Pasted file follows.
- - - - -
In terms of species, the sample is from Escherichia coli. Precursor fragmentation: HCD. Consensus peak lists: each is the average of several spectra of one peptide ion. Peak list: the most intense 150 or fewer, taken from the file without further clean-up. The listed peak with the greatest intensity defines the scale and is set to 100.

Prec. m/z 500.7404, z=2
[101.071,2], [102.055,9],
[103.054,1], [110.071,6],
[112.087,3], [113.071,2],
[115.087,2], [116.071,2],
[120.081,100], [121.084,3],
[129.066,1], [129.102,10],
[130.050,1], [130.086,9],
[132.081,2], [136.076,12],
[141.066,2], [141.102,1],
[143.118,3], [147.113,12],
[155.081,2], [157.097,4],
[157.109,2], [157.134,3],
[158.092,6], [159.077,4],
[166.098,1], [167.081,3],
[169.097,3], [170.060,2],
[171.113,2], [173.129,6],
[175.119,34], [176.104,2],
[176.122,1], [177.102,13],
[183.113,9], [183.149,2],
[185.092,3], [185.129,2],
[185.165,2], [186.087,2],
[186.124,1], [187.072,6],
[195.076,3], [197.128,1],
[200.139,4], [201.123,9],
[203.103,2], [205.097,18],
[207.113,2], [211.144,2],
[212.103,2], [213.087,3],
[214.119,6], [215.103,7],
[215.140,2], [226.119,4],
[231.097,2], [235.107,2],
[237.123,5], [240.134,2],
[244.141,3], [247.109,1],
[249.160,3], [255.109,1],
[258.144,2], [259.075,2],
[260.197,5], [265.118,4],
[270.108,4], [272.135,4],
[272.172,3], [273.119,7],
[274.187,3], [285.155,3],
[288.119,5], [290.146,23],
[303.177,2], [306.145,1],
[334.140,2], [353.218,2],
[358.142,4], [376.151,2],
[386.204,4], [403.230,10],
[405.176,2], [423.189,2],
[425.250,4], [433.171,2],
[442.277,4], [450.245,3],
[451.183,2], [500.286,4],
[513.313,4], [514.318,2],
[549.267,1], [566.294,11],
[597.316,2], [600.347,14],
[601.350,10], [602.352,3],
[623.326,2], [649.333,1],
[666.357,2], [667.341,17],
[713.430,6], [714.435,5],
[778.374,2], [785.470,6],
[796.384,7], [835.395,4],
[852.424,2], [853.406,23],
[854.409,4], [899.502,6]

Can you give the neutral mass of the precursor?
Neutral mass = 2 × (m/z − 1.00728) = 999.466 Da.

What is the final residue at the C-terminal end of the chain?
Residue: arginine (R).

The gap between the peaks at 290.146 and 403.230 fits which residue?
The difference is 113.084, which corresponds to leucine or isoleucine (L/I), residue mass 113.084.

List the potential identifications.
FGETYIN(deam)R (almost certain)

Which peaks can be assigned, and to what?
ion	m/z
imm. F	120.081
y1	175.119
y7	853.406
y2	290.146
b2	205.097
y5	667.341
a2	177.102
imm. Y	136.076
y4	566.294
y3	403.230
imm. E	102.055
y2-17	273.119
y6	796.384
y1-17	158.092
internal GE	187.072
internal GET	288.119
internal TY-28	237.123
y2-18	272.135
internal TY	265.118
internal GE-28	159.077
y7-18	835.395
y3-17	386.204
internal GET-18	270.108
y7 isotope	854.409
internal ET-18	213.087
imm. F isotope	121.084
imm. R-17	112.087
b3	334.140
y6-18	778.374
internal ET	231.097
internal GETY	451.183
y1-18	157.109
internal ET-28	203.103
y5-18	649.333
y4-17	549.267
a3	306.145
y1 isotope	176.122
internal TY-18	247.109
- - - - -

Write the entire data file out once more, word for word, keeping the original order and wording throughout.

In terms of species, the sample is from Escherichia coli. Precursor fragmentation: HCD. Consensus peak lists: each is the average of several spectra of one peptide ion. Peak list: the most intense 150 or fewer, taken from the file without further clean-up. The listed peak with the greatest intensity defines the scale and is set to 100.

Prec. m/z 500.7404, z=2
[101.071,2], [102.055,9],
[103.054,1], [110.071,6],
[112.087,3], [113.071,2],
[115.087,2], [116.071,2],
[120.081,100], [121.084,3],
[129.066,1], [129.102,10],
[130.050,1], [130.086,9],
[132.081,2], [136.076,12],
[141.066,2], [141.102,1],
[143.118,3], [147.113,12],
[155.081,2], [157.097,4],
[157.109,2], [157.134,3],
[158.092,6], [159.077,4],
[166.098,1], [167.081,3],
[169.097,3], [170.060,2],
[171.113,2], [173.129,6],
[175.119,34], [176.104,2],
[176.122,1], [177.102,13],
[183.113,9], [183.149,2],
[185.092,3], [185.129,2],
[185.165,2], [186.087,2],
[186.124,1], [187.072,6],
[195.076,3], [197.128,1],
[200.139,4], [201.123,9],
[203.103,2], [205.097,18],
[207.113,2], [211.144,2],
[212.103,2], [213.087,3],
[214.119,6], [215.103,7],
[215.140,2], [226.119,4],
[231.097,2], [235.107,2],
[237.123,5], [240.134,2],
[244.141,3], [247.109,1],
[249.160,3], [255.109,1],
[258.144,2], [259.075,2],
[260.197,5], [265.118,4],
[270.108,4], [272.135,4],
[272.172,3], [273.119,7],
[274.187,3], [285.155,3],
[288.119,5], [290.146,23],
[303.177,2], [306.145,1],
[334.140,2], [353.218,2],
[358.142,4], [376.151,2],
[386.204,4], [403.230,10],
[405.176,2], [423.189,2],
[425.250,4], [433.171,2],
[442.277,4], [450.245,3],
[451.183,2], [500.286,4],
[513.313,4], [514.318,2],
[549.267,1], [566.294,11],
[597.316,2], [600.347,14],
[601.350,10], [602.352,3],
[623.326,2], [649.333,1],
[666.357,2], [667.341,17],
[713.430,6], [714.435,5],
[778.374,2], [785.470,6],
[796.384,7], [835.395,4],
[852.424,2], [853.406,23],
[854.409,4], [899.502,6]

Can you give the neutral mass of the precursor?
Neutral mass = 2 × (m/z − 1.00728) = 999.466 Da.

What is the final residue at the C-terminal end of the chain?
Residue: arginine (R).

The gap between the peaks at 290.146 and 403.230 fits which residue?
The difference is 113.084, which corresponds to leucine or isoleucine (L/I), residue mass 113.084.

List the potential identifications.
FGETYIN(deam)R (almost certain)

Which peaks can be assigned, and to what?
ion	m/z
imm. F	120.081
y1	175.119
y7	853.406
y2	290.146
b2	205.097
y5	667.341
a2	177.102
imm. Y	136.076
y4	566.294
y3	403.230
imm. E	102.055
y2-17	273.119
y6	796.384
y1-17	158.092
internal GE	187.072
internal GET	288.119
internal TY-28	237.123
y2-18	272.135
internal TY	265.118
internal GE-28	159.077
y7-18	835.395
y3-17	386.204
internal GET-18	270.108
y7 isotope	854.409
internal ET-18	213.087
imm. F isotope	121.084
imm. R-17	112.087
b3	334.140
y6-18	778.374
internal ET	231.097
internal GETY	451.183
y1-18	157.109
internal ET-28	203.103
y5-18	649.333
y4-17	549.267
a3	306.145
y1 isotope	176.122
internal TY-18	247.109